Moody’s Investors Service expects commercial mortgage-backed securities in Europe to perform poorly over the next two years.

The culprit, unsurprisingly, is the protracted Eurozone crisis.

Not all deals are in the same basket, however. “Refinancing prospects among [commercial real estate] loans maturing over the coming years will differ significantly depending on the quality of the underlying properties and the leverage of the loans,” said Oliver Moldenhauer, a senior analyst at Moody’s, in a report.

He added that CRE investments will remain focused on prime properties. In those areas, prices should be stable. But non-prime properties are likely to see a continued drop in values as investors stay away. Moody’s expects non-prime properties to stabilize in 2015.

“The tiering of the market is especially pronounced in the U.K.,” Moldenhauer said. “Most lenders are focused on the London market, while financing for properties in secondary markets outside the capital is very limited.”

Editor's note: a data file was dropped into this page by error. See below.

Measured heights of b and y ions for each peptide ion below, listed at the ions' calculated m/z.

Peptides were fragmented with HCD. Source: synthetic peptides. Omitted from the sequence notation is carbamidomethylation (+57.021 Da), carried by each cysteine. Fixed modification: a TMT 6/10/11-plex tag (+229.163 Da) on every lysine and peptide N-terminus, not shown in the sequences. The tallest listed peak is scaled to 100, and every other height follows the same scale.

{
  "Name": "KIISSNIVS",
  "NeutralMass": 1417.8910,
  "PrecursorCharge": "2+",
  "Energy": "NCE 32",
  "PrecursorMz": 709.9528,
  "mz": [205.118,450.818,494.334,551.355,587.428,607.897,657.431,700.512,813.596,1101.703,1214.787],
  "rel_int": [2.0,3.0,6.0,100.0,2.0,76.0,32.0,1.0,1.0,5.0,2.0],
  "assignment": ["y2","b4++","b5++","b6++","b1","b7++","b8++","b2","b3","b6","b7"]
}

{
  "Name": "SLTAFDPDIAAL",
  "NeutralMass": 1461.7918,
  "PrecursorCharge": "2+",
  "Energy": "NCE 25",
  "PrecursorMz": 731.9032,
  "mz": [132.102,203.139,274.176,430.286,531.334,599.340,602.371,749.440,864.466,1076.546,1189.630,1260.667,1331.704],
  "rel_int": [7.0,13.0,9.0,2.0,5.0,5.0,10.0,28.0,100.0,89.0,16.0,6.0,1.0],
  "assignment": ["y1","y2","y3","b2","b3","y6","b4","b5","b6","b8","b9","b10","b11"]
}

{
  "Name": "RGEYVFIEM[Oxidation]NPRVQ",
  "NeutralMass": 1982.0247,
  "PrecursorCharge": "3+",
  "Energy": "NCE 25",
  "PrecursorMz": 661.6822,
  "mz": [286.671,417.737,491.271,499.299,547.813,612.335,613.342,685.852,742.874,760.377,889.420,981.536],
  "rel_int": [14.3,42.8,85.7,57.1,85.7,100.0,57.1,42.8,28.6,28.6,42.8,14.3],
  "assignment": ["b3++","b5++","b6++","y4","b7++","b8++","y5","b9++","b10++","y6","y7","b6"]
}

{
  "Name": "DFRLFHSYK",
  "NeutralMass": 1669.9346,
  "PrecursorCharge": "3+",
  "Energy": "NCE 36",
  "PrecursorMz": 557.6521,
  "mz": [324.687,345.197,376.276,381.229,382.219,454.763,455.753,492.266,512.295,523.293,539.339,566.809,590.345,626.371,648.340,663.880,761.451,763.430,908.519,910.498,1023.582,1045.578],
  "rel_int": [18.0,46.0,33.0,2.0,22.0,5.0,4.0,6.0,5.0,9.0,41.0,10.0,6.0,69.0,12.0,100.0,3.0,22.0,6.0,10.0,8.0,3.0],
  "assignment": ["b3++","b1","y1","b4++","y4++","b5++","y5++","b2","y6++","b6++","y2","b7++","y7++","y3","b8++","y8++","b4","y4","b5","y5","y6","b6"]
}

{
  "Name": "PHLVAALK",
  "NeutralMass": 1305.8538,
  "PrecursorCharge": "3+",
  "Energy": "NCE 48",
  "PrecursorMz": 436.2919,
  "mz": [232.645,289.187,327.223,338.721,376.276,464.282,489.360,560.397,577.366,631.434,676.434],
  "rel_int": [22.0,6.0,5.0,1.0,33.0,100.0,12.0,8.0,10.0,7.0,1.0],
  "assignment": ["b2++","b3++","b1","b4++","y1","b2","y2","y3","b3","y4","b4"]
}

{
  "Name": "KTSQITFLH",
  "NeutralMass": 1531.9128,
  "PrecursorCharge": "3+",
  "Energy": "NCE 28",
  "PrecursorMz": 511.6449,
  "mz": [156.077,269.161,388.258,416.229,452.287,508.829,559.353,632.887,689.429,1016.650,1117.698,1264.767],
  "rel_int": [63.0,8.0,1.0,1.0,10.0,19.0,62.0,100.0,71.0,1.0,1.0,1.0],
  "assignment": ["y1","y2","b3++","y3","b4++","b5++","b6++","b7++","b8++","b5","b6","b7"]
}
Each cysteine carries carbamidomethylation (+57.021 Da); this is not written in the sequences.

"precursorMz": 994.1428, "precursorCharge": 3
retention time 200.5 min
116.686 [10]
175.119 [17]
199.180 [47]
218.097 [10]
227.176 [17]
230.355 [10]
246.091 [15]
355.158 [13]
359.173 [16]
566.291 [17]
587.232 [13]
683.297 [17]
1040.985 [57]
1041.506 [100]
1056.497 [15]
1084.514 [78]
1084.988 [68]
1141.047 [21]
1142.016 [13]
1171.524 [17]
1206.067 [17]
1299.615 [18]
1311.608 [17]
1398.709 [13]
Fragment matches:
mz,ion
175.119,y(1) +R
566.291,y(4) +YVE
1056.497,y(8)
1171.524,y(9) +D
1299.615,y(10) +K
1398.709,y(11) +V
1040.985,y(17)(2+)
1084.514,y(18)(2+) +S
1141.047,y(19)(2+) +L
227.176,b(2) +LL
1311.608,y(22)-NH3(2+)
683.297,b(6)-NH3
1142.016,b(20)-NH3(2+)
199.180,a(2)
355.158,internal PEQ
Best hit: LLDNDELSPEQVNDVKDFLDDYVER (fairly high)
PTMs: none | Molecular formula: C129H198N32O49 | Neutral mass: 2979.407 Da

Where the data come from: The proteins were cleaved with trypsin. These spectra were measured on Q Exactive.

Higher regulatory capital requirements are also weighing on the sector. In Moody’s view, a recovery in lending will only take place starting in 2014 and will likely be moderate.

In another sign of a dysfunctional European market, the share of loans that have repaid at their maturity date has consistently edged down over the past few years (see chart below). In the first three quarters of 2012 only 35% of the 118 loans originally scheduled to mature either fully repaid at maturity or prepaid. The figure was 65% in 2009.

The rolling composite of loan outcomes represents those with original scheduled maturity dates in Q1-Q3 2012.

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